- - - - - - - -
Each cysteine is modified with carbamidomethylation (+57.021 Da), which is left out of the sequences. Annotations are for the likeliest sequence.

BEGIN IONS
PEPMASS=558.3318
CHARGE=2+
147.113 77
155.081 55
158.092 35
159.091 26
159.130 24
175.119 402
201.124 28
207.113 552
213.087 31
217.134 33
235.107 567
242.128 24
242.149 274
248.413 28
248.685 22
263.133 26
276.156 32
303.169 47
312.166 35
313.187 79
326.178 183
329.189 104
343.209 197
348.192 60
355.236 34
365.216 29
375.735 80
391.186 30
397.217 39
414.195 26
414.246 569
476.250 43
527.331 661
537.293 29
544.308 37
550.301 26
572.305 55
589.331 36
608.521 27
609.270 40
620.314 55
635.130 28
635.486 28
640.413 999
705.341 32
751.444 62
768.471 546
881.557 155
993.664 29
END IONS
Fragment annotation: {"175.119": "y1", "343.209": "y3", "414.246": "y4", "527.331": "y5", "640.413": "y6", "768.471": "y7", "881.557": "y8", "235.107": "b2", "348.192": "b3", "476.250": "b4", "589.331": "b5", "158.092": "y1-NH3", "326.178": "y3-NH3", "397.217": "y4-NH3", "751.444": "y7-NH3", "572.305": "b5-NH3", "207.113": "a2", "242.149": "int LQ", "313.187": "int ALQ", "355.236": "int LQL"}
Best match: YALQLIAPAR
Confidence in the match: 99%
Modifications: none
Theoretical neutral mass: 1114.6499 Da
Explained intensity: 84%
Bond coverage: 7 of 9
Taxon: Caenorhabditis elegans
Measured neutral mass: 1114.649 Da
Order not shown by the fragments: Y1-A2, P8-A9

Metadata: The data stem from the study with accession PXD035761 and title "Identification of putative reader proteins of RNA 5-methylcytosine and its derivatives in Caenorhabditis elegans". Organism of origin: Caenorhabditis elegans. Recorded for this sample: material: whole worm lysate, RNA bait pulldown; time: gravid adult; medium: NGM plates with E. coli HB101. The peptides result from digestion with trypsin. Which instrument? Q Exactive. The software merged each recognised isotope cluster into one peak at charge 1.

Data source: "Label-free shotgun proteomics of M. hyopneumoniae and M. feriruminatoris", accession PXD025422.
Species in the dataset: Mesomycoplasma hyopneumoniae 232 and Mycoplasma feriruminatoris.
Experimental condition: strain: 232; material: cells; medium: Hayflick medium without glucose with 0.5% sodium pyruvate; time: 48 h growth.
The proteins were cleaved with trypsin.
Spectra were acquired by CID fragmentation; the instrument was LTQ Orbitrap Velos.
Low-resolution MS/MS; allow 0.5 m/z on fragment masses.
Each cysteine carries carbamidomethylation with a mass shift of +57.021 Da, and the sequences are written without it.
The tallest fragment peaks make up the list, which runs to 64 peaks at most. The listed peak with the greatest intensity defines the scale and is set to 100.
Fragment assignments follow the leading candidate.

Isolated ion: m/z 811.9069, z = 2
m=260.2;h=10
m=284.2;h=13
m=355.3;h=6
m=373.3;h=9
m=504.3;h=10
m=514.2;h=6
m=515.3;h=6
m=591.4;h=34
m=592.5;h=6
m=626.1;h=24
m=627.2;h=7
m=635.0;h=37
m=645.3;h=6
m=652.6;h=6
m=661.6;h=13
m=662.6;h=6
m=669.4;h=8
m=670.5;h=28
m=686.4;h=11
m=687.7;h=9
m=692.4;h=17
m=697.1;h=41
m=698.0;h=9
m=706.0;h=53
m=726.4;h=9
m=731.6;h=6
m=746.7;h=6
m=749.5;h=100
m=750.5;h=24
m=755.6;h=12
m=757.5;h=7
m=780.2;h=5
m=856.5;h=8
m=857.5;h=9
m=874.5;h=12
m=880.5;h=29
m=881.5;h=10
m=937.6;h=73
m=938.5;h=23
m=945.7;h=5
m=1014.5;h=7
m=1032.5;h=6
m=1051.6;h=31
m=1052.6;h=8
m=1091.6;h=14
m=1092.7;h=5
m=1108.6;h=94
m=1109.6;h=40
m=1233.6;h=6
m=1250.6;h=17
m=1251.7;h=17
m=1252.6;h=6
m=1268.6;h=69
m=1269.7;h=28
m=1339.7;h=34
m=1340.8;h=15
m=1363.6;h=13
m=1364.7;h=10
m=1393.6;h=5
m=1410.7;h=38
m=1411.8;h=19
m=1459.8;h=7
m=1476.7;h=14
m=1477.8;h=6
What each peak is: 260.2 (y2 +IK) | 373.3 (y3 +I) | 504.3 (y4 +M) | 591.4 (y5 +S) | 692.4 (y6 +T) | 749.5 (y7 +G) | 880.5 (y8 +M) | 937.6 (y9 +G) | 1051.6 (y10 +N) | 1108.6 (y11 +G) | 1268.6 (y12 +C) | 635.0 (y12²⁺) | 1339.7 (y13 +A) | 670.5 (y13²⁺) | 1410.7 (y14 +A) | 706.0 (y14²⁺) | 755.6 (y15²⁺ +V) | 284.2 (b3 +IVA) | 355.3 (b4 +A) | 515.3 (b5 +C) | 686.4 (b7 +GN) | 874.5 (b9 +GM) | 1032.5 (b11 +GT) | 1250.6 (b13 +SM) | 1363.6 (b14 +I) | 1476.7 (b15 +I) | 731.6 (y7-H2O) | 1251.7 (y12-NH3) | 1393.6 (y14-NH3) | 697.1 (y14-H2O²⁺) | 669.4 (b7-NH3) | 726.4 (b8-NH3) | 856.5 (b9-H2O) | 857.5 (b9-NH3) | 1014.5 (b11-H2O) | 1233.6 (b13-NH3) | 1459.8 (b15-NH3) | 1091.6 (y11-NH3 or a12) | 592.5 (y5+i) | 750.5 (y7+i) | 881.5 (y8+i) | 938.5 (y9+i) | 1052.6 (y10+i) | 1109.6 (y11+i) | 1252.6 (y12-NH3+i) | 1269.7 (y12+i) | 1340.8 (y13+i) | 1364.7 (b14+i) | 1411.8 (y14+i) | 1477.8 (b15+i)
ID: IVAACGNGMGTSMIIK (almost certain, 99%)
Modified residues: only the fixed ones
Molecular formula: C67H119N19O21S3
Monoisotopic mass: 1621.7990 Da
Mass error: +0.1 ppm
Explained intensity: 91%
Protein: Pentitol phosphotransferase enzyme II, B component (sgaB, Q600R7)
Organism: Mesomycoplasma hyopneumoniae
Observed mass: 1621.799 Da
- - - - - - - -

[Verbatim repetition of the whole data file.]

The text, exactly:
Each cysteine is modified with carbamidomethylation (+57.021 Da), which is left out of the sequences. Annotations are for the likeliest sequence.

BEGIN IONS
PEPMASS=558.3318
CHARGE=2+
147.113 77
155.081 55
158.092 35
159.091 26
159.130 24
175.119 402
201.124 28
207.113 552
213.087 31
217.134 33
235.107 567
242.128 24
242.149 274
248.413 28
248.685 22
263.133 26
276.156 32
303.169 47
312.166 35
313.187 79
326.178 183
329.189 104
343.209 197
348.192 60
355.236 34
365.216 29
375.735 80
391.186 30
397.217 39
414.195 26
414.246 569
476.250 43
527.331 661
537.293 29
544.308 37
550.301 26
572.305 55
589.331 36
608.521 27
609.270 40
620.314 55
635.130 28
635.486 28
640.413 999
705.341 32
751.444 62
768.471 546
881.557 155
993.664 29
END IONS
Fragment annotation: {"175.119": "y1", "343.209": "y3", "414.246": "y4", "527.331": "y5", "640.413": "y6", "768.471": "y7", "881.557": "y8", "235.107": "b2", "348.192": "b3", "476.250": "b4", "589.331": "b5", "158.092": "y1-NH3", "326.178": "y3-NH3", "397.217": "y4-NH3", "751.444": "y7-NH3", "572.305": "b5-NH3", "207.113": "a2", "242.149": "int LQ", "313.187": "int ALQ", "355.236": "int LQL"}
Best match: YALQLIAPAR
Confidence in the match: 99%
Modifications: none
Theoretical neutral mass: 1114.6499 Da
Explained intensity: 84%
Bond coverage: 7 of 9
Taxon: Caenorhabditis elegans
Measured neutral mass: 1114.649 Da
Order not shown by the fragments: Y1-A2, P8-A9

Metadata: The data stem from the study with accession PXD035761 and title "Identification of putative reader proteins of RNA 5-methylcytosine and its derivatives in Caenorhabditis elegans". Organism of origin: Caenorhabditis elegans. Recorded for this sample: material: whole worm lysate, RNA bait pulldown; time: gravid adult; medium: NGM plates with E. coli HB101. The peptides result from digestion with trypsin. Which instrument? Q Exactive. The software merged each recognised isotope cluster into one peak at charge 1.

Data source: "Label-free shotgun proteomics of M. hyopneumoniae and M. feriruminatoris", accession PXD025422.
Species in the dataset: Mesomycoplasma hyopneumoniae 232 and Mycoplasma feriruminatoris.
Experimental condition: strain: 232; material: cells; medium: Hayflick medium without glucose with 0.5% sodium pyruvate; time: 48 h growth.
The proteins were cleaved with trypsin.
Spectra were acquired by CID fragmentation; the instrument was LTQ Orbitrap Velos.
Low-resolution MS/MS; allow 0.5 m/z on fragment masses.
Each cysteine carries carbamidomethylation with a mass shift of +57.021 Da, and the sequences are written without it.
The tallest fragment peaks make up the list, which runs to 64 peaks at most. The listed peak with the greatest intensity defines the scale and is set to 100.
Fragment assignments follow the leading candidate.

Isolated ion: m/z 811.9069, z = 2
m=260.2;h=10
m=284.2;h=13
m=355.3;h=6
m=373.3;h=9
m=504.3;h=10
m=514.2;h=6
m=515.3;h=6
m=591.4;h=34
m=592.5;h=6
m=626.1;h=24
m=627.2;h=7
m=635.0;h=37
m=645.3;h=6
m=652.6;h=6
m=661.6;h=13
m=662.6;h=6
m=669.4;h=8
m=670.5;h=28
m=686.4;h=11
m=687.7;h=9
m=692.4;h=17
m=697.1;h=41
m=698.0;h=9
m=706.0;h=53
m=726.4;h=9
m=731.6;h=6
m=746.7;h=6
m=749.5;h=100
m=750.5;h=24
m=755.6;h=12
m=757.5;h=7
m=780.2;h=5
m=856.5;h=8
m=857.5;h=9
m=874.5;h=12
m=880.5;h=29
m=881.5;h=10
m=937.6;h=73
m=938.5;h=23
m=945.7;h=5
m=1014.5;h=7
m=1032.5;h=6
m=1051.6;h=31
m=1052.6;h=8
m=1091.6;h=14
m=1092.7;h=5
m=1108.6;h=94
m=1109.6;h=40
m=1233.6;h=6
m=1250.6;h=17
m=1251.7;h=17
m=1252.6;h=6
m=1268.6;h=69
m=1269.7;h=28
m=1339.7;h=34
m=1340.8;h=15
m=1363.6;h=13
m=1364.7;h=10
m=1393.6;h=5
m=1410.7;h=38
m=1411.8;h=19
m=1459.8;h=7
m=1476.7;h=14
m=1477.8;h=6
What each peak is: 260.2 (y2 +IK) | 373.3 (y3 +I) | 504.3 (y4 +M) | 591.4 (y5 +S) | 692.4 (y6 +T) | 749.5 (y7 +G) | 880.5 (y8 +M) | 937.6 (y9 +G) | 1051.6 (y10 +N) | 1108.6 (y11 +G) | 1268.6 (y12 +C) | 635.0 (y12²⁺) | 1339.7 (y13 +A) | 670.5 (y13²⁺) | 1410.7 (y14 +A) | 706.0 (y14²⁺) | 755.6 (y15²⁺ +V) | 284.2 (b3 +IVA) | 355.3 (b4 +A) | 515.3 (b5 +C) | 686.4 (b7 +GN) | 874.5 (b9 +GM) | 1032.5 (b11 +GT) | 1250.6 (b13 +SM) | 1363.6 (b14 +I) | 1476.7 (b15 +I) | 731.6 (y7-H2O) | 1251.7 (y12-NH3) | 1393.6 (y14-NH3) | 697.1 (y14-H2O²⁺) | 669.4 (b7-NH3) | 726.4 (b8-NH3) | 856.5 (b9-H2O) | 857.5 (b9-NH3) | 1014.5 (b11-H2O) | 1233.6 (b13-NH3) | 1459.8 (b15-NH3) | 1091.6 (y11-NH3 or a12) | 592.5 (y5+i) | 750.5 (y7+i) | 881.5 (y8+i) | 938.5 (y9+i) | 1052.6 (y10+i) | 1109.6 (y11+i) | 1252.6 (y12-NH3+i) | 1269.7 (y12+i) | 1340.8 (y13+i) | 1364.7 (b14+i) | 1411.8 (y14+i) | 1477.8 (b15+i)
ID: IVAACGNGMGTSMIIK (almost certain, 99%)
Modified residues: only the fixed ones
Molecular formula: C67H119N19O21S3
Monoisotopic mass: 1621.7990 Da
Mass error: +0.1 ppm
Explained intensity: 91%
Protein: Pentitol phosphotransferase enzyme II, B component (sgaB, Q600R7)
Organism: Mesomycoplasma hyopneumoniae
Observed mass: 1621.799 Da